CNN Flat-Out Distorts Acting ICE Director’s Remarks
Last September, the Columbia Journalism Review (the preeminent journal covering the media) ran a story with headline, “Most Americans say they have lost trust in the media.” The report was based on a survey conducted by the Knight Foundation and the Gallup polling organization.
In most cases, the media don’t blatantly lie. They simplyselect facts that support their own biases, and omit facts that do not fittheir narrative. There’s a reason why witnesses at trials are required to swear“to tell the truth, whole truth, and nothing but the truth.” Much like the oldbaseball adage, “a half swing is a whole strike,” a half truth is the same as awhole lie.
An email that popped up in my inbox from CNN on Wednesday both piqued my interest, and affirmed the public’s mistrust of the news media. The subject line read: “CNN — Acting ICE Director: Economic aid to Central American Countries would reduce number of migrants.” The body of the email included a transcript of Acting ICE Director Mark Morgan’s interview on CNN’s Newsroom broadcast. It sounded interesting, so I read it. Twice.
The reason I read it twice was because nowhere in the transcript could I find anything that Morgan said that supported CNN’s assertion that he believes economic aid to Central American countries would reduce the number of migrants. To be fair, he didn’t say it wouldn’t; but nowhere in his remarks did Morgan say that economic aid was the cure, or even a partial cure, for the migration crisis.
The interviewer, Poppy Harlow, came loaded with a “gotcha”question for Morgan. The Trump administration recently cut economic aid to theprimary migrant-sending countries, both because it was the only leverage theyhave to get those governments to do more to address conditions in thosecountries, and because the economic aid clearly isn’t helping the people whoare fleeing those countries.
In the interest of presenting the whole truth, to follow are interviewer Poppy Harlow’s exact questions and Morgan’s exact answers regarding the efficacy of economic aid in reducing migration: (You can also watch the interview here.)
Harlow: You testified before the senate Homeland SecurityCommittee back in 2016 and you said, quote, there are definite push factors,weak economies, weak government, violence, family reunification and economicquality. So you point to the economy as a big driver of those people to theUnited States. But as you know, just a few months ago, the Trump administrationcut all economic aid to the northern triangle countries. And I just wonder ifyou’re worried that that is going to make the situation worse and if that hasexacerbated the — the crisis.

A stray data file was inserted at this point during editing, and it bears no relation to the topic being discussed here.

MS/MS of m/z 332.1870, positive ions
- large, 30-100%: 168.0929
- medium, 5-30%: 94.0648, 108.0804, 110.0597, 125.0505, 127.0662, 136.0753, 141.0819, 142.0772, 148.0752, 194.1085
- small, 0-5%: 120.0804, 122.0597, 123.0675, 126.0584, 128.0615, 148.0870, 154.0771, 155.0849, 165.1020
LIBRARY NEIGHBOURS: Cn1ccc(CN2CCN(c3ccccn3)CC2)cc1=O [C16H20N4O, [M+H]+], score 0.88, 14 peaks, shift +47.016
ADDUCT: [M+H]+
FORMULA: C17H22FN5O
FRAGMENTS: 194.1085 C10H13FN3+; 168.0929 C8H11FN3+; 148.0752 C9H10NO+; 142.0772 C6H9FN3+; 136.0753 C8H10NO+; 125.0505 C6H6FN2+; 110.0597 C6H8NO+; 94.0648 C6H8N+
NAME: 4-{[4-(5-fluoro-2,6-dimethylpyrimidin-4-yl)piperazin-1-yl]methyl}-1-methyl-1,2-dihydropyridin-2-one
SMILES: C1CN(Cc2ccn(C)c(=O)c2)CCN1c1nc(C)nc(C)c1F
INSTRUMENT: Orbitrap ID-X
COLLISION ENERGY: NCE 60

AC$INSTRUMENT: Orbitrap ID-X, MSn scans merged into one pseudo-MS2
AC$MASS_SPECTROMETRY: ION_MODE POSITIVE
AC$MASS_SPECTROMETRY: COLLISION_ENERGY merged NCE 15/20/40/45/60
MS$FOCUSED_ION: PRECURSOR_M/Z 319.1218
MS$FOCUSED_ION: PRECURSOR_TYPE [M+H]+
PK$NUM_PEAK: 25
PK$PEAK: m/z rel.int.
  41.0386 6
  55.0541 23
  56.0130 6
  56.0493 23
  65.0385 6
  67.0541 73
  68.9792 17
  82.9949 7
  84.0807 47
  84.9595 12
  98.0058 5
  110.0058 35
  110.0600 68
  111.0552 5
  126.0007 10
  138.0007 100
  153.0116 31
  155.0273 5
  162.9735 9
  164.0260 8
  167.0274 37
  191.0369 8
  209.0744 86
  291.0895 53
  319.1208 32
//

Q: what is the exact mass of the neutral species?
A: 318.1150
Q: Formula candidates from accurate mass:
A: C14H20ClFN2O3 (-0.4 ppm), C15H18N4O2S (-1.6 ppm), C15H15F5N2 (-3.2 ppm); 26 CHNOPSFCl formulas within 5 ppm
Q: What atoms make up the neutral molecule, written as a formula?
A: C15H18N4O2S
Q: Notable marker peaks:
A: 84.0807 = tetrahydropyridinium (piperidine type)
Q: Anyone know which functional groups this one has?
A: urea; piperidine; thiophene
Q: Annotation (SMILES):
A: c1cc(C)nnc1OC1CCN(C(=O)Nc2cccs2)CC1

MORGAN: So, from a law enforcement perspective, if youlook at that, with the information intelligence shows that they are coming herelargely for economic equality and then to some degree for family reunification.And what we’ve shown, regardless of what’s happening or not in the northerntriangle countries, the numbers continue to exceed. And they really continue toexceed because of the incentives.
Right now — and the cartels are making sure that — thateveryone in the northern triangle countries know, if you grab a child and youcome to our borders, you will be allowed into the United States, and largely toremain there untouched. They know that. That’s what’s driving them to come, theoverwhelming. But right now 75 percent — up to 75 percent of the people comingacross are family units or unaccompanied children.
Do you see anythingin Morgan’s response that indicates a belief that economic aid reducedmigration? Neither did I. In fact, he is pretty emphatic that what is drivingmass migration is that showing up with a child in tow pretty much guaranteesthat you will be allowed to “remain [here] untouched.”
Not deterred by thelack of the desired response, Harlow tries again. So, again, here is exactlywhat she asked and exactly what he answered:
HARLOW: Except — so I — I hear you. But when you talkabout sort of what the data shows, our colleague, Jake Tapper, reported just afew months ago, based on State Department data, that in El Salvador, forexample, because of the aid you had the violence go down, the homicides go down.The Global Leadership Coalition, which is retired military leaders anddiplomats and members of Congress say that not only did the aid work, but itdelivered a return on investment for the American taxpayer.
Would more economic aid to the northern trianglecountries be helpful to you?
MORGAN: For — from my perspective, of course. Just likethe governor of Mexico, even though the governor of Mexico, for decades, hasrefused to step up and do what they said, we still continue to work with them.And we should still continue to work with the — the governments of thenorthern triangle countries to help them in any way they can. Absolutely.
But that’s not going to address the pull factors that ourbroken asylum laws are really largely responsible for these individuals comingto our country. It’s our own laws that are producing the incentives and pullfactors to come.”
This time Morganagrees that, in the abstract, economic aid to the Northern Triangle countrieswould be “helpful,” and that we should “continue to work with” and “help [thesecountries] in any way we can.” Still, far short of a definitive declarationthat doing so would stem the mass migration. In the context of his entirestatement, it is clear that Morgan is saying that under the rightcircumstances, economic aid could be beneficial to addressing some of theeconomic push factors of mass migration.
But, even moreimportantly, in the very next breath, Morgan does make a definitive assertion.About as unambiguously as it can possibly be stated, Morgan asserts that it isthe pull factors – namely our own laws – that are the driving force behind themigration crisis.
If I’m umpiringthis game, I’m calling CNN’s headline a half swing and a whole lie.